Chronic stress is also associated with GERD. Other factors that trigger acid reflux are smoking, excess intake of caffeine and alcohol, poor diet, and sleep deprivation. Certain commonly-used prescription drugs decrease the lower esophageal sphincter (LES) pressure and may potentially exacerbate or precipitate GERD symptoms.
Even though acid reflux can be hereditary, as seen above, there could be other reasons for your recent heartburn woes. Making a few lifestyle changes can bring relief from acid reflux symptoms as well as its frequency, regardless of whether you have inherited the disease or not.
While sufficient research data has established the genetic influence in GERD, having a hereditary risk doesn’t mean you’ll definitely develop the condition and live with it for the rest of your life. Your health is in your hands. Act now:
These simple lifestyle changes can go a long way towards managing or treating your acid reflux to improve the quality of your life.
Genetics of pediatric gastroesophageal reflux – https://www.ncbi.nlm.nih.gov/pubmed/15643337
Genetic influences in gastro-oesophageal reflux disease: a twin study – https://www.ncbi.nlm.nih.gov/pmc/articles/PMC1773757/
Gastroesophageal reflux disease in monozygotic and dizygotic twins – http://www.gastrojournal.org/article/S0016-5085(02)56599-9/fulltext
Influence of genetics on irritable bowel syndrome, gastro-oesophageal reflux and dyspepsia: a twin study – http://onlinelibrary.wiley.com/doi/10.1111/j.1365-2036.2007.03326.x/full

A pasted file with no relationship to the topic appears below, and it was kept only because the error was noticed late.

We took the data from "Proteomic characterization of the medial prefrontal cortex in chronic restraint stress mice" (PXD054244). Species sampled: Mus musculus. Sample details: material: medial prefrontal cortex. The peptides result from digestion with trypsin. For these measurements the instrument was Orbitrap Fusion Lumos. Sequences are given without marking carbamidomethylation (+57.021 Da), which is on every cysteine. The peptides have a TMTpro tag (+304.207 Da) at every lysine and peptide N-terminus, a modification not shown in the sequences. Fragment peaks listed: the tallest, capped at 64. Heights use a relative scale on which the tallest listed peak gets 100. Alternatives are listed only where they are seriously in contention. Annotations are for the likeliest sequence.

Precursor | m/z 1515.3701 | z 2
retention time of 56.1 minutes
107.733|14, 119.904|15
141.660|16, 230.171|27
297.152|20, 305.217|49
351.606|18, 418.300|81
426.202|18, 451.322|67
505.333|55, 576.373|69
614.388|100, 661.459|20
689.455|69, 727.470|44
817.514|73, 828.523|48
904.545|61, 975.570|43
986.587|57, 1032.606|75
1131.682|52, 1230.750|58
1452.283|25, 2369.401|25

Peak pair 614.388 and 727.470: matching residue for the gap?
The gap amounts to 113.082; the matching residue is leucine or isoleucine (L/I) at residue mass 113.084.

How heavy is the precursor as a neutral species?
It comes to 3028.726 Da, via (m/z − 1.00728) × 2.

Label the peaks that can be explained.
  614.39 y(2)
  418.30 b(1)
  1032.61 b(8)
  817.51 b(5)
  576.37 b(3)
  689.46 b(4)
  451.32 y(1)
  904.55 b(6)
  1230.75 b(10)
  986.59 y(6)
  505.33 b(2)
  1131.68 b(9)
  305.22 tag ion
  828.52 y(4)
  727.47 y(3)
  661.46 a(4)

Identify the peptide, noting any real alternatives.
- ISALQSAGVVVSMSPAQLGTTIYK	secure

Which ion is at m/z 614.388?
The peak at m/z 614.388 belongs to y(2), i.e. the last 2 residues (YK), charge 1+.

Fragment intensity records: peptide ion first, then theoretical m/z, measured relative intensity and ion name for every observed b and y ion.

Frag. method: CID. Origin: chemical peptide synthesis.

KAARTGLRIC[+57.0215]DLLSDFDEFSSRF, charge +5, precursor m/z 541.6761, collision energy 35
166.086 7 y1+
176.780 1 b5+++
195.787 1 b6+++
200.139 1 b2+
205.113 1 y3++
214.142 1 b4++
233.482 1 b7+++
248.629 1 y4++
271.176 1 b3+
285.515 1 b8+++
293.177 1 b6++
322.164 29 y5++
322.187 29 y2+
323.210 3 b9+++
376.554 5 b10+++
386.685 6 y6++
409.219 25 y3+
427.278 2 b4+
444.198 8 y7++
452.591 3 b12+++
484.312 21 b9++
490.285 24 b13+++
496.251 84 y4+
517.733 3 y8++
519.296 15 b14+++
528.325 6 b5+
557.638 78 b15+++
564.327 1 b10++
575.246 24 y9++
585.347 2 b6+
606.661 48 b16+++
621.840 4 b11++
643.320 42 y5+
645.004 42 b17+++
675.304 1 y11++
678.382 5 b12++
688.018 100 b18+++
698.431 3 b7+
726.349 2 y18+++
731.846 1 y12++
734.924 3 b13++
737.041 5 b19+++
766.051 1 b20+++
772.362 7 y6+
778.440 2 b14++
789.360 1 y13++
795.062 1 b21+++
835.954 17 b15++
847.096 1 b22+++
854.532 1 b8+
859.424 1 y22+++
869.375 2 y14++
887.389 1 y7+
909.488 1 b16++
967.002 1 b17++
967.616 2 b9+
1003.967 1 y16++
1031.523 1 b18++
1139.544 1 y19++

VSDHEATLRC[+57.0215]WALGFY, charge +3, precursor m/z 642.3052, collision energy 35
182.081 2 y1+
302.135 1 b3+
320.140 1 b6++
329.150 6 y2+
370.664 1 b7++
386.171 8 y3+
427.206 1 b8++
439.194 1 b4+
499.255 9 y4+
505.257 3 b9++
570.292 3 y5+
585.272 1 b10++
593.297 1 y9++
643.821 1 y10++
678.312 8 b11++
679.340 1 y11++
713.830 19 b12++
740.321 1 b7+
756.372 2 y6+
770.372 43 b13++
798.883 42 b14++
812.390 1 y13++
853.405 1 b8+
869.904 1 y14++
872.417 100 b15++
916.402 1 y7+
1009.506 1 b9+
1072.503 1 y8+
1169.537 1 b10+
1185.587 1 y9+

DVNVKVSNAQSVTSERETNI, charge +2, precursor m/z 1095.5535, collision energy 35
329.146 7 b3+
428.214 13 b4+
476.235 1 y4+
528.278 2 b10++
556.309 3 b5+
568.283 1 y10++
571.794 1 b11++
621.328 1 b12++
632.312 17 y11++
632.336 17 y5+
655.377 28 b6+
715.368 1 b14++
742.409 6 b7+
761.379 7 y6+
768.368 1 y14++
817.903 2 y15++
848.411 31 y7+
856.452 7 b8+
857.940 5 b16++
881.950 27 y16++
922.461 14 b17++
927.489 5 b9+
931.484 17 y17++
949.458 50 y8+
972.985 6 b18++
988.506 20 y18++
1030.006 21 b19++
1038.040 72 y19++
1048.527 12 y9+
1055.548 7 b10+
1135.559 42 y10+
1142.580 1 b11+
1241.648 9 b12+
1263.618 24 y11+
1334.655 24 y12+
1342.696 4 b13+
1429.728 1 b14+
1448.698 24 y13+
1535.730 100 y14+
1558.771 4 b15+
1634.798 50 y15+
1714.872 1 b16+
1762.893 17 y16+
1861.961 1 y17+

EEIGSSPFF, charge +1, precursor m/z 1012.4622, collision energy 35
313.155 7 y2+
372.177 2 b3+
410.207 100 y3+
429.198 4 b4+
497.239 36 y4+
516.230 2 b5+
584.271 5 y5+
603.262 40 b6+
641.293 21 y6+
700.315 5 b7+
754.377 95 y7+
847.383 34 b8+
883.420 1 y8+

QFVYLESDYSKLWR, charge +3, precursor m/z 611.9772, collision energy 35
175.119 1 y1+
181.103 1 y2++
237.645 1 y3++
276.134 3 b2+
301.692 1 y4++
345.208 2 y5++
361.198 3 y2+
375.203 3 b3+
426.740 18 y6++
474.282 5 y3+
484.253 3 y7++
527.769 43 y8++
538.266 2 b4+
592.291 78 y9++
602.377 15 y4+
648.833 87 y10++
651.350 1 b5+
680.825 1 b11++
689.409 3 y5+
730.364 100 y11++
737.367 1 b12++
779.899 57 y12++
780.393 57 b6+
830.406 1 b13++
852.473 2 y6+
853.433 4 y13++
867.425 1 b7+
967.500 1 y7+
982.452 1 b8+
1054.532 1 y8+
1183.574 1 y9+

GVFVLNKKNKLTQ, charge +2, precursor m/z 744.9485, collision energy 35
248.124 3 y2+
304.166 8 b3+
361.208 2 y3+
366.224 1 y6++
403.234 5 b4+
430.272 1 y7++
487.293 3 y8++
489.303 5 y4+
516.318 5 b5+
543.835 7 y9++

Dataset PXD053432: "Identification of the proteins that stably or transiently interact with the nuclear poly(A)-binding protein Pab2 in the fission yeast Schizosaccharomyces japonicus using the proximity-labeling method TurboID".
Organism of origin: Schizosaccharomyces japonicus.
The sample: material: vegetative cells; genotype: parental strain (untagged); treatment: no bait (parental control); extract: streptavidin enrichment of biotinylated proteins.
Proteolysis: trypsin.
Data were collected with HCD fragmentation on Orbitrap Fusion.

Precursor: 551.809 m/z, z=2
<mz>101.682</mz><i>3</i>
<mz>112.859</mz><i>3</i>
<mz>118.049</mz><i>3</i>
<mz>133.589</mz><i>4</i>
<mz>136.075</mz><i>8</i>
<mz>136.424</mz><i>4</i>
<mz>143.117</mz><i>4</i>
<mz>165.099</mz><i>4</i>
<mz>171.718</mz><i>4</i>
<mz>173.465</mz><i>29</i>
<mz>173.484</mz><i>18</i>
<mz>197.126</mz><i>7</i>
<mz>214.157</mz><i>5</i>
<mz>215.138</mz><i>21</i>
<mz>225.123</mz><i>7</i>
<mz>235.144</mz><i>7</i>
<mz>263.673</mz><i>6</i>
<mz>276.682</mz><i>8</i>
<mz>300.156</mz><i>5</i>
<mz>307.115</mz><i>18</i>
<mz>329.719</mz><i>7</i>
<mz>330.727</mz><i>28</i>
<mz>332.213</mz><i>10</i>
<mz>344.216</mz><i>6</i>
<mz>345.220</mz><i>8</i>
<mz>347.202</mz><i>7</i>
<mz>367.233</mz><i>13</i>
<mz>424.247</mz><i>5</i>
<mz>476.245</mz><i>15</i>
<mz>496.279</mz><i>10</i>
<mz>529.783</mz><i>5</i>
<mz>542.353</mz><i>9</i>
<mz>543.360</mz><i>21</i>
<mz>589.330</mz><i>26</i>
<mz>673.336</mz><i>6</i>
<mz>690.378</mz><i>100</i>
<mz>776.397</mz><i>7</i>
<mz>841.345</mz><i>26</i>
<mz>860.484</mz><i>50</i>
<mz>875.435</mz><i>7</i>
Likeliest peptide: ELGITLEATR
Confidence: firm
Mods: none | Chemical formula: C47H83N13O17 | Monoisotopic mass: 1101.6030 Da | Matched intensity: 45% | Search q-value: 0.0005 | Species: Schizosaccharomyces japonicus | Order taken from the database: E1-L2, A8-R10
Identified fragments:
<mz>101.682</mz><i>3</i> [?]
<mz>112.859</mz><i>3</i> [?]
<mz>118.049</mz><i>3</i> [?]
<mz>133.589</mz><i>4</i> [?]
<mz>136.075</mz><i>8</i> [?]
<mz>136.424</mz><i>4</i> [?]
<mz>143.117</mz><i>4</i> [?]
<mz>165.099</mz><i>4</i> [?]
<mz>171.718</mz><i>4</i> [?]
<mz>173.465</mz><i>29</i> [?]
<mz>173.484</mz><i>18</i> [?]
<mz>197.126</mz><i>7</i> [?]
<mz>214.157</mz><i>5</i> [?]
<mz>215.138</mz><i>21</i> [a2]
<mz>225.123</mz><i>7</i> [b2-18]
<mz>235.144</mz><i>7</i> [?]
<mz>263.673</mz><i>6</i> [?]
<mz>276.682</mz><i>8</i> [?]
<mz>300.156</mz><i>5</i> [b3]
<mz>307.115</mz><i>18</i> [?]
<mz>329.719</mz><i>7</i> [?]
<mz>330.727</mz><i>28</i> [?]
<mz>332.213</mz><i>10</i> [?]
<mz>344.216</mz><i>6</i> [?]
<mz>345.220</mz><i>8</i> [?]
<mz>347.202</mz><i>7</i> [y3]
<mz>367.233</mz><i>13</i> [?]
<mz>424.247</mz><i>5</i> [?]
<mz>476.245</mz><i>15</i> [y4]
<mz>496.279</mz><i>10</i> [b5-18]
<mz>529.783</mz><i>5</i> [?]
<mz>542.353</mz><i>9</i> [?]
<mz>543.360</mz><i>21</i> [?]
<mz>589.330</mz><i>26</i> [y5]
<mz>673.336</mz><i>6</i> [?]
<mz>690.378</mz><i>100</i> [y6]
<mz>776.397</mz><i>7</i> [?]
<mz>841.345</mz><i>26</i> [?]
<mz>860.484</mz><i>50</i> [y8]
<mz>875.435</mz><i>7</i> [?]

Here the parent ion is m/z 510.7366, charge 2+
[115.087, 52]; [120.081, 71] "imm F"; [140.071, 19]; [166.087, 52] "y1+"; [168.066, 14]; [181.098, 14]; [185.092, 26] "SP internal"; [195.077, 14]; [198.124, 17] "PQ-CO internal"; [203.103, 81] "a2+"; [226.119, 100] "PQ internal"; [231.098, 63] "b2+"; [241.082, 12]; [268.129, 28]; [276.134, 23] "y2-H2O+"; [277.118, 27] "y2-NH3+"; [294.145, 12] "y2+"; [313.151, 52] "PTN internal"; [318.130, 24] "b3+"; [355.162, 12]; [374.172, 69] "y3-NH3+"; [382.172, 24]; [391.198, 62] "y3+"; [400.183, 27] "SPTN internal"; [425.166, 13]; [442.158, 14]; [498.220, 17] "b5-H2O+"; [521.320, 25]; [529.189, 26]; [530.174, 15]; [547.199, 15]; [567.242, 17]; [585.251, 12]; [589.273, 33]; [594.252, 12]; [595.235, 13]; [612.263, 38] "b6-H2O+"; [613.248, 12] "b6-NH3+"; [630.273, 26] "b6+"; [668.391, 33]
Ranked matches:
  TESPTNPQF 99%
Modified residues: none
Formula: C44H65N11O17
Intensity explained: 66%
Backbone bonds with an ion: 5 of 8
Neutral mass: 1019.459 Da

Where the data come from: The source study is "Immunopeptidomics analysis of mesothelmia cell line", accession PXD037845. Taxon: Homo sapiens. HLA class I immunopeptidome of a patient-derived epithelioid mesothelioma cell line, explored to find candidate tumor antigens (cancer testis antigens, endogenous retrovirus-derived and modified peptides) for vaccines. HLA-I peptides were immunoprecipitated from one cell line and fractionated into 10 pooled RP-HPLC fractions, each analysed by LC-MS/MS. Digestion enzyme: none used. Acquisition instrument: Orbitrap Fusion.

Chronic gastroesophageal reflux disease shares genetic background with esophageal adenocarcinoma and Barrett’s esophagus – https://academic.oup.com/hmg/article/25/4/828/2384686/Chronic-gastroesophageal-reflux-disease-shares?sid=3ccc54db-4b9c-4e50-a93c-1bf97bc3da3b
Familial Barrett esophagus and adenocarcinoma of the gastroesophageal junction – https://www.ncbi.nlm.nih.gov/pubmed/8348064
4-Aminobutyrate Aminotransferase (ABAT): Genetic and Pharmacological Evidence for an Involvement in Gastro Esophageal Reflux Disease – http://journals.plos.org/plosone/article?id=10.1371/journal.pone.0019095
Familial clustering of reflux symptoms – https://www.ncbi.nlm.nih.gov/pubmed/10235188
Body-mass index and symptoms of gastroesophageal reflux in women – https://www.ncbi.nlm.nih.gov/pubmed/16738270?dopt=Abstract
Obesity increases oesophageal acid exposure – http://gut.bmj.com/content/56/6/749.short
The relationship between stress and symptoms of gastroesophageal reflux: the influence of psychological factors – https://www.ncbi.nlm.nih.gov/pubmed/8420248
Mechanisms of acid reflux associated with cigarette smoking – http://gut.bmj.com/content/31/1/4
Gastric Acid Secretion and Lower-Esophageal-Sphincter Pressure in Response to Coffee and Caffeine – http://www.nejm.org/doi/pdf/10.1056/NEJM197510302931803
The Effect of Alcohol on Nocturnal Gastroesophageal Reflux – http://jamanetwork.com/journals/jama/article-abstract/368749
The Effects of Dietary Fat and Calorie Density on Esophageal Acid Exposure and Reflux Symptoms – http://www.sciencedirect.com/science/article/pii/S1542356506013036
Sleep Deprivation Is Hyperalgesic in Patients With Gastroesophageal Reflux Disease – http://www.sciencedirect.com/science/article/pii/S0016508507017490
Adverse effects of drugs on the esophagus – https://www.ncbi.nlm.nih.gov/pubmed/20227023
Are Lifestyle Measures Effective in Patients With Gastroesophageal Reflux Disease? – http://jamanetwork.com/journals/jamainternalmedicine/fullarticle/410292